Thursday, August 7, 2008

Bears and the Glory of God

A friend of mine (who is probably reading this post), and who is an admitted agnostic, and who has the most dry (and refreshing) sense of humor in the history of humor, recently referenced the following passage on his facebook profile:

From there Elisha went up to Bethel. As he was walking along the road, some youths came out of the town and jeered at him. "Go on up, you baldhead!" they said. "Go on up, you baldhead!" He turned around, looked at them and called down a curse on them in the name of the LORD. Then two bears (“she bears” in the King James Version) came out of the woods and mauled forty-two of the youths. And he went on to Mount Carmel and from there returned to Samaria.
2 Kings 2:23-25

As you might have guessed, this gives me something to write about. And with the help of God Almighty, I will strive with all of my being to offer words with an appropriate combination of grace and truth.

Truly, this is a passage that would make anyone curious; whether a lifelong devout Christian or an outspoken unbeliever. Two bears jumped out of the woods and mauled 42 children for calling a man a name?? Really? Where was God? What kind of loving God is that? Children?? Not to mention the fact that we feel guilty ourselves because when we first read it, it conjures up a good chuckle. And it shouldn’t be funny – children being mauled, I mean.

To be fair, we should dig into the passage a little, and begin to see that words like “baldhead”, “youths”, “LORD”, and even “bears” does not mean what it would first appear. And, to repeat a phrase I used to summarize the nature of the popular book, The Shack, let me say again, in reference to our culture in general, that God is more holy, we are more sinful, the Bible is more preeminent, and the cross is more central (and shocking and appalling and glorious), than we could ever possibly imagine. I think this passage, among other things, makes us realize this concept in a way that alters our perspective more towards Christ, and helps us understand reality a lot better than if we never had read it. In other words, this passage (like the entire Bible) is true, and helpful – but only if we understand what it really says and what it really means, in the larger context of 2 Kings, the Old Testament, the entire Bible, and the eternal story and history of redemption.

So what in the heck does this passage mean? Well, for starters, nothing by itself. It finds itself though, at the beginning of the Second Book of Kings, tracing the stories of the Prophets Elijah and Elisha and the history of both kingdoms, Israel and Judah, before their final conquest. As was common in the Old Testament, God is speaking through Prophets who urge the people to turn away from idols and repent, much as we need to do even today. For us, not idols in the form of figurines or golden animals or abstract deities, but more likely in the form of materialism, wealth, and the American dream. We are crazy to think this passage, the Old Testament, and the entire Bible is not shockingly relevant to our lives. Anyway, Elijah was a great Prophet at this time, and was widely recognized as having the Spirit of the LORD. Chapter 2 in 2 Kings starts out with the miraculous event where Elijah is taken up to heaven in a whirlwind with the company of chariots and horses of fire, among several witnesses. You may recall that a scene like this does not happen again until the Ascension of Jesus Christ. Elisha, then, becomes the successor to Elijah as a Prophet and spokesperson for God, and he from the beginning of his commission is seen to also possess the Spirit of the LORD. Right before the strange passage in question, Elisha heals, or purifies, the water in the city saving many from death and increasing the productivity of the land.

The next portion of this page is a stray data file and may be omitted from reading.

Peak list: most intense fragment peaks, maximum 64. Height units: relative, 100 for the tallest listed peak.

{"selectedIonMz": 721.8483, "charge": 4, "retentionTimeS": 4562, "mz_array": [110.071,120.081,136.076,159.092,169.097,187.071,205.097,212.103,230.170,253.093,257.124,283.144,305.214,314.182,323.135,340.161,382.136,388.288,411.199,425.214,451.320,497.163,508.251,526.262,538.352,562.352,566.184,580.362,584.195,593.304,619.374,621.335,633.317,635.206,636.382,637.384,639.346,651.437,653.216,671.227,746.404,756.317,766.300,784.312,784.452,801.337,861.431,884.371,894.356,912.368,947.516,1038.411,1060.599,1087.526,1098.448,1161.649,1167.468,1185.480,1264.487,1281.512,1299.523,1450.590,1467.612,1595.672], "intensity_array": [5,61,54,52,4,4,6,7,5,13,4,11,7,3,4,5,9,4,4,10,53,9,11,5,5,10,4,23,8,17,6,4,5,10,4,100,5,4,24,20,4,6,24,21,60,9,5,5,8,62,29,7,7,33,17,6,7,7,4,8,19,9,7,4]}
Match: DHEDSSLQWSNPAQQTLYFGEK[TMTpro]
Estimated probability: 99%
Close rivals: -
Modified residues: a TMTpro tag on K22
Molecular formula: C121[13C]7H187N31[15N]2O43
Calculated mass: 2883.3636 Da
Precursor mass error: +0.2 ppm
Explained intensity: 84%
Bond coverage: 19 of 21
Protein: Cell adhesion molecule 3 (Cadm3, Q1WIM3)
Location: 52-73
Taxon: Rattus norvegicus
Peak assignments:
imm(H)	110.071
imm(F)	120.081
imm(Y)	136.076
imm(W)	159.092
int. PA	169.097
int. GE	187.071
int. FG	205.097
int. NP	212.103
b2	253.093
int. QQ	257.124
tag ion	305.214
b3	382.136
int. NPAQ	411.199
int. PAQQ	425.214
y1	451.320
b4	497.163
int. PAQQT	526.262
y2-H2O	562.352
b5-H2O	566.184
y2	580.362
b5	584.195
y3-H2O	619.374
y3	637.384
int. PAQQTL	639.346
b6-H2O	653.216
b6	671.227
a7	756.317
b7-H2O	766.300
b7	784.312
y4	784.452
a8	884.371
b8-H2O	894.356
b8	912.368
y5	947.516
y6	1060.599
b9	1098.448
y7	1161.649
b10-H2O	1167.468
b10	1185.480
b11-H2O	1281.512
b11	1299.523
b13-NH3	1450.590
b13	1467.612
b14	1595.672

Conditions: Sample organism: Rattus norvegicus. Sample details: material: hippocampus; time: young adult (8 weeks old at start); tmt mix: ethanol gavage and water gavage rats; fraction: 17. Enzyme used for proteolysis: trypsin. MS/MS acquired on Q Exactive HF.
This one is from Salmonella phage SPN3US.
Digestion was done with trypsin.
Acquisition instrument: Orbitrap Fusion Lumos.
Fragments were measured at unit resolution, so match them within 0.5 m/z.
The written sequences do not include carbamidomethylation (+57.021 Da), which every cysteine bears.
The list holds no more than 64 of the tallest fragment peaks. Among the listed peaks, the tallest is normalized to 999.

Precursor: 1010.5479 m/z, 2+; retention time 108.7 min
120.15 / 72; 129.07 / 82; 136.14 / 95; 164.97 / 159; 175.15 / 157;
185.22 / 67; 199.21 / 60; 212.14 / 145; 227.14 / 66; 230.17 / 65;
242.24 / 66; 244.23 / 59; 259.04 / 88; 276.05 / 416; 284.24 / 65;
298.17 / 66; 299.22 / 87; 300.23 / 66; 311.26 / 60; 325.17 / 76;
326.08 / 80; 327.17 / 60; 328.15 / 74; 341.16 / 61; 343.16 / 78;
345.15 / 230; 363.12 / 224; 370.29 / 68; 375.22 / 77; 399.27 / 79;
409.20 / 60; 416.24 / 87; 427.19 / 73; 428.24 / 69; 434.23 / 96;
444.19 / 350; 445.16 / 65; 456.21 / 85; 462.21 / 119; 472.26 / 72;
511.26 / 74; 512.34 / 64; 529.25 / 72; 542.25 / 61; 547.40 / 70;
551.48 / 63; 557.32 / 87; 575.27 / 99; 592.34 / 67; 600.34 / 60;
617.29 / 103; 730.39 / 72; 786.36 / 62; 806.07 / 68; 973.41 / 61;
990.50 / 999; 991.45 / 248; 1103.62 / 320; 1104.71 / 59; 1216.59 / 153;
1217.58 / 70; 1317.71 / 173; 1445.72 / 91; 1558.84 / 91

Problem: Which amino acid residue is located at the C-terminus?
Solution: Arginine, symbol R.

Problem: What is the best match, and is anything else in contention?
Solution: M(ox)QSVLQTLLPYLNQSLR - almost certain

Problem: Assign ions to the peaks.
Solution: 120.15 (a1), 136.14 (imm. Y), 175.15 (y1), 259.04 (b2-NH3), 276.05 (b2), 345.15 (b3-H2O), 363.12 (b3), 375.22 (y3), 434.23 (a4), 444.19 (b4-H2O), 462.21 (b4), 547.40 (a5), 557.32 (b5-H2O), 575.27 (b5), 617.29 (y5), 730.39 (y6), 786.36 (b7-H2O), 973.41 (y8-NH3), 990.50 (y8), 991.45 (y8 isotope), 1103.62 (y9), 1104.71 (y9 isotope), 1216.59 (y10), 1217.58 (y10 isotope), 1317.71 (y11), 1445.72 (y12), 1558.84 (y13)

The passage in question is the second miracle performed by Elisha, this time, as opposed to one of blessing to the needy, it is one of judgment to those who disrespect the one true God.

For the record, when you start to look at passages like this, it is really remarkable how much meaning and significance is packed in such few words of text. It is not boring. If you’re reading this while watching TV or perhaps working on a spreadsheet, I would wager that it is much more fulfilling and exciting than those things. My concern that this is boring and few are reading it is small compared to my confidence that God speaks through His word to the everlasting joy of His people. I’m humbled to think that may be happening right now.

To explain the bears and the mauling, I’ll let commentator Dr. Thomas Constable help me: “Bethel was a center of idolatry in Israel, one of the golden calf sites. Evidently Elisha's approach triggered a mass demonstration against him by many young men. The Hebrew word na'ar translated "lads" in 2:23 describes young men, not boys, in many other places in the Old Testament. "Baldhead" was and is a term of disrespect. The idolaters challenged Elisha to "go up" to heaven as Elijah had done if Elisha could. These youths were typical of a nation that "mocked the messengers of God, despised His words and scoffed at his prophets" (2 Chron. 36:16). Not motivated by personal pride but by a desire for God's glory, Elisha pronounced God's curse on them for their disrespect for His prophet and Himself. As before, God used wild animals to judge the rebels (1 Kings 13:24). Wild bears were common in ancient Israel. These early miracles identified Elisha as God's spokesman who possessed His power to bless or to curse.”